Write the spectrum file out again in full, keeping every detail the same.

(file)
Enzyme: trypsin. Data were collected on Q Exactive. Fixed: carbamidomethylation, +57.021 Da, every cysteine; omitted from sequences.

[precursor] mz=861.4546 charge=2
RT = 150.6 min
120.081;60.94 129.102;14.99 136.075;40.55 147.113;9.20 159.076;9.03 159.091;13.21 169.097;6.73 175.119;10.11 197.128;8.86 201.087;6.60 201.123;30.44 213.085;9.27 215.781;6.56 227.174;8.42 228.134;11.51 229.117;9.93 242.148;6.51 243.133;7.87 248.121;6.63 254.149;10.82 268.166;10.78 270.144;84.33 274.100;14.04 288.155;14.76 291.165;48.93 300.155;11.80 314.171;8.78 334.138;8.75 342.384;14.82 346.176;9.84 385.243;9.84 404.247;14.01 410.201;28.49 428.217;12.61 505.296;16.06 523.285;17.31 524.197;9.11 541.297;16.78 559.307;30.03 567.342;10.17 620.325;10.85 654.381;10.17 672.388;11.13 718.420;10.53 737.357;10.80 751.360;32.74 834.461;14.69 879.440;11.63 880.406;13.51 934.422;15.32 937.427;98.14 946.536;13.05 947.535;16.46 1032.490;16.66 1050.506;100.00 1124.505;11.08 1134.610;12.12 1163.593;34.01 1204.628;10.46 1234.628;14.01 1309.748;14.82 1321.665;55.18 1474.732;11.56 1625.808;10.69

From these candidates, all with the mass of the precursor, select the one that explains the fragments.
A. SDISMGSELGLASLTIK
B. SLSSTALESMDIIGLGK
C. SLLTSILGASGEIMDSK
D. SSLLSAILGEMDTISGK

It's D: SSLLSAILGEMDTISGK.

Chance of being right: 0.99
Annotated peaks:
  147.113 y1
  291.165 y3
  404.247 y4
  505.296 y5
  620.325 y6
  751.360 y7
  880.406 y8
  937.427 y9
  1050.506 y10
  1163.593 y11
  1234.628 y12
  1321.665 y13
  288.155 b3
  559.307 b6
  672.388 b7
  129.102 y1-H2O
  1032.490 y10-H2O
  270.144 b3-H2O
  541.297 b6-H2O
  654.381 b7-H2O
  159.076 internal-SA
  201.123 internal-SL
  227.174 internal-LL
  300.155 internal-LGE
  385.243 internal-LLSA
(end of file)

Enzyme: trypsin. Data were collected on Q Exactive. Fixed: carbamidomethylation, +57.021 Da, every cysteine; omitted from sequences.

[precursor] mz=861.4546 charge=2
RT = 150.6 min
120.081;60.94 129.102;14.99 136.075;40.55 147.113;9.20 159.076;9.03 159.091;13.21 169.097;6.73 175.119;10.11 197.128;8.86 201.087;6.60 201.123;30.44 213.085;9.27 215.781;6.56 227.174;8.42 228.134;11.51 229.117;9.93 242.148;6.51 243.133;7.87 248.121;6.63 254.149;10.82 268.166;10.78 270.144;84.33 274.100;14.04 288.155;14.76 291.165;48.93 300.155;11.80 314.171;8.78 334.138;8.75 342.384;14.82 346.176;9.84 385.243;9.84 404.247;14.01 410.201;28.49 428.217;12.61 505.296;16.06 523.285;17.31 524.197;9.11 541.297;16.78 559.307;30.03 567.342;10.17 620.325;10.85 654.381;10.17 672.388;11.13 718.420;10.53 737.357;10.80 751.360;32.74 834.461;14.69 879.440;11.63 880.406;13.51 934.422;15.32 937.427;98.14 946.536;13.05 947.535;16.46 1032.490;16.66 1050.506;100.00 1124.505;11.08 1134.610;12.12 1163.593;34.01 1204.628;10.46 1234.628;14.01 1309.748;14.82 1321.665;55.18 1474.732;11.56 1625.808;10.69

From these candidates, all with the mass of the precursor, select the one that explains the fragments.
A. SDISMGSELGLASLTIK
B. SLSSTALESMDIIGLGK
C. SLLTSILGASGEIMDSK
D. SSLLSAILGEMDTISGK

It's D: SSLLSAILGEMDTISGK.

Chance of being right: 0.99
Annotated peaks:
  147.113 y1
  291.165 y3
  404.247 y4
  505.296 y5
  620.325 y6
  751.360 y7
  880.406 y8
  937.427 y9
  1050.506 y10
  1163.593 y11
  1234.628 y12
  1321.665 y13
  288.155 b3
  559.307 b6
  672.388 b7
  129.102 y1-H2O
  1032.490 y10-H2O
  270.144 b3-H2O
  541.297 b6-H2O
  654.381 b7-H2O
  159.076 internal-SA
  201.123 internal-SL
  227.174 internal-LL
  300.155 internal-LGE
  385.243 internal-LLSA